Posted June 25, 2013 by Sarah Stroud 

Somtimes You Have to Take Things into Your Own Hands

My position is technically under the operations side of the union; however I infrequently deal with facilities management. Usually when I do it is going straight to our resident expert: Dawn Corbin, assistant director of facilities. Since opening our building in 2009, she has done an amazing job keeping it in the best condition, fixing any issues that have come about, and so much more. I sent her the skills set of Daily Facilities Management and Assessment.

When I received the email back, I never would have guessed all the work it took to accomplish some tasks in this building. And she had only answered one skill set under "knowledge required": Basic knowledge of current products, technology for floor coverings, wall coverings, and other fixed assets.

We opened our building in August 2009. Everything was new, including Dawn, who arrived to our campus right around opening. She has had to go through years of specs, attic stock, construction communications, and more. With any new position, you have to take time to get to know the staff, building, and more but who would have thought you would have to get to know the building this much.

Here is how Dawn uses the above skill set, according to her email:

It is a responsibility for any facilities manager to know and educate staff on the characteristics of all items as well as the cleaning/maintaining peculiarities. This can range anywhere from cleaning chemicals to mechanical systems. I am directly responsible for the preventative maintenance and standard operating procedures creation and implementation. This is ongoing and requires reviewing, researching, collecting data, products, materials, lifecycle monitoring, usage, and documented findings. Standard operating procedures are then assigned to staff to meet the needs of maintaining and usage.

Data is collected which leads to creation of documented and approved Preventative Maintenance Schedules and Standard Operating Procedures. It is then is assigned to staff and/or other departments to implement.

Often times, interacting frequently with manufacturers, associations, other departments, mid-level management, and front-line employees is a demand in this position.

When I came on board in this facility, waterless urinals were installed in the men's rooms. The odor emanating from the units was unbearable, and in my experience, having worked in facilities where these type urinals were installed, I knew this was an issue. I changed the cleaning standards of the units to include flushing the sewer lines from the top floor down, which did not solve the problem.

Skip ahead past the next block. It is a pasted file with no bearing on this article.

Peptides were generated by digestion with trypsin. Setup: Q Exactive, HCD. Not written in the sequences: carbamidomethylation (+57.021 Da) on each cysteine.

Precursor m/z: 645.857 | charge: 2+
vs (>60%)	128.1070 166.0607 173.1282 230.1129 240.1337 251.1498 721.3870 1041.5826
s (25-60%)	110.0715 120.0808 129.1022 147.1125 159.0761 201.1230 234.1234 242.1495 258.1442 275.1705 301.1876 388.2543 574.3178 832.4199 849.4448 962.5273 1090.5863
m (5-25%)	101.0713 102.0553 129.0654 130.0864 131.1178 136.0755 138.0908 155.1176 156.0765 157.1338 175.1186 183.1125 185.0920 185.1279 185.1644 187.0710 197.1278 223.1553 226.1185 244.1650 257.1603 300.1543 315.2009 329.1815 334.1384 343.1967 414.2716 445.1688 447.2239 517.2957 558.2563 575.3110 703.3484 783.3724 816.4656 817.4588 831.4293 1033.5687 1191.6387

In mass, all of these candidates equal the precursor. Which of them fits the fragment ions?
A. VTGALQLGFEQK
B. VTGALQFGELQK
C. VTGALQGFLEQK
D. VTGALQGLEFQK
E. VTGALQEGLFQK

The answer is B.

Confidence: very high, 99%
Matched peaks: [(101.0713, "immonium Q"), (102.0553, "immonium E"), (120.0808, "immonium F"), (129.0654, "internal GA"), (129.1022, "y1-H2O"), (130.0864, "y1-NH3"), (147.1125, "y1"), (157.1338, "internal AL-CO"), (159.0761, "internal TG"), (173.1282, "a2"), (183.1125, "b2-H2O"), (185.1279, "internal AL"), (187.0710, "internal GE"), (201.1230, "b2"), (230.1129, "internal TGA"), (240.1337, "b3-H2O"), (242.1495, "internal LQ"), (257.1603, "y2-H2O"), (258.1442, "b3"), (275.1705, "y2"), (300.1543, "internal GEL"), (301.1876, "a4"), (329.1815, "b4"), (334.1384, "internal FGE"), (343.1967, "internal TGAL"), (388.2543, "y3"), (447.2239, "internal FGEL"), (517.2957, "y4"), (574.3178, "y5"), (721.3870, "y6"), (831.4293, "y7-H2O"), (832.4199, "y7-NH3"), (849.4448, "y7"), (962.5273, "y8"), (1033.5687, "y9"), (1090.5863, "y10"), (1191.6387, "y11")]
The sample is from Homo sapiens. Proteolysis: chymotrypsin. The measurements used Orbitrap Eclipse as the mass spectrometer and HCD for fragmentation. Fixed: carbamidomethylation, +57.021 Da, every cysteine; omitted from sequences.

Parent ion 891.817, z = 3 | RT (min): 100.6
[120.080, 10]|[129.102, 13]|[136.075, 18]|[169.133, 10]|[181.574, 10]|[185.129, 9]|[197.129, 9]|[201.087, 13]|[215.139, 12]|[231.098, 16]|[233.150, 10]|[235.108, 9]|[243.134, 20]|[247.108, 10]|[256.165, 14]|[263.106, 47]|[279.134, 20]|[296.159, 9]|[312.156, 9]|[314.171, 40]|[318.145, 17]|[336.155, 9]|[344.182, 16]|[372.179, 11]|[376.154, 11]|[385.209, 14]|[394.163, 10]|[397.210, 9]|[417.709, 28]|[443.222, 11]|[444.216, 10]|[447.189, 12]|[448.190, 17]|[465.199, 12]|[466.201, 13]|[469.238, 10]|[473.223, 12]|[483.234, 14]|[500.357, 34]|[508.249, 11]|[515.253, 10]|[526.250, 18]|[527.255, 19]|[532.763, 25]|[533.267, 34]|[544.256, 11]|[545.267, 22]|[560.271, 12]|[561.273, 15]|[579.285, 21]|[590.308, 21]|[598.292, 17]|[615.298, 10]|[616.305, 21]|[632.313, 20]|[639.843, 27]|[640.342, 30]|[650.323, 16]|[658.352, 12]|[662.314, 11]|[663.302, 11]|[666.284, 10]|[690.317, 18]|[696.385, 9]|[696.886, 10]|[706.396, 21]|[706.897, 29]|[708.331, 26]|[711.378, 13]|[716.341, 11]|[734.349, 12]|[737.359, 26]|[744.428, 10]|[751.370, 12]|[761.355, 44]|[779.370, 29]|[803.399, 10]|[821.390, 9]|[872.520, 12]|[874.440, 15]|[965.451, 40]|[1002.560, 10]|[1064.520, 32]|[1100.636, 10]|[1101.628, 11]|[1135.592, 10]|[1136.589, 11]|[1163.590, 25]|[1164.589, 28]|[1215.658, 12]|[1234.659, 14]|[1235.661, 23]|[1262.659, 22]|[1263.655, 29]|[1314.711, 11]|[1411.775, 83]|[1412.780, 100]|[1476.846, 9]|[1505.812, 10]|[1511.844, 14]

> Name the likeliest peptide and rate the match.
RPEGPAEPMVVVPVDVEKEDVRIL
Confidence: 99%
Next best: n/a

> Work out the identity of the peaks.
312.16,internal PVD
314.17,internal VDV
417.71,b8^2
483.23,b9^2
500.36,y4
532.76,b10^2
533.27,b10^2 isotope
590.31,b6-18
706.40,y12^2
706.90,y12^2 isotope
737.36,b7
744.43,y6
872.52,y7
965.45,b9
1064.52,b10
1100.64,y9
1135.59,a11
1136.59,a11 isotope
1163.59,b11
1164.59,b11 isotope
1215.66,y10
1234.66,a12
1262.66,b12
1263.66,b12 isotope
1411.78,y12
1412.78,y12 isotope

We had the manufacturer of the urinals out, along with the manufacturer of the cartridges, to visit our site. As both were discussing the cleaning procedures, I asked them to look underneath the units. There they found seepage of liquids outside the connections. The contractors removed all 33 urinals and thought correcting the connections would solve the issue.

This did not have an impact on the odor. I asked my staff to remove a urinal so I may observe the urinal connections inside the walls. I observed there was a copper connection from the base of the urinals to the cast iron pipe. I then positioned cameras to take pictures in areas I could not see. The photos showed clearly the urine had eaten through the copper piping and was seeping behind the walls.

The contractor was notified of the results. They replied that they had assembled the units just as the plan specified.

I researched using copper piping with waterless urinals and found all connections should have been and are required to be PVC piping. I then had all urinals and copper piping removed, installed PVC piping, removed all insulation behind walls, sanitized entire areas, and replaced all urinals and tiles. All while the facility was open during a semester.

This is knowledge that was shared with other facilities, associations, and the manufacturers websites.

I want to thank Dawn for sharing some of the not-so-glamorous aspects of the job and also thank her for sticking with the project and sharing her knowledge so other facility managers can improve their skills sets. I know our students and guests appreciate all of the knowledge and hard work she and her staff contribute to this building.


Sarah Stroud

Sarah Stroud is the Assistant Director, Administration and Support Services at University of North Carolina–Charlotte.


Great content. It is amazing how facility management includes knowing so much on so many different topics. I can't imagine what people in our positions did in the past without the internet as a helpful resource...
Chance Haugen
Comment posted 07/01/2013 9:19 AM
Note: To post a comment to The Commons, you must login to the ACUI website.
about the commons
The Commons is the online hub to discover new ideas and learn what is going on in the college union and student activities profession.
more ...
about the contributors

Meet the ACUI members who have volunteered to share their knowledge and insights as regular authors in The Commons.

more ...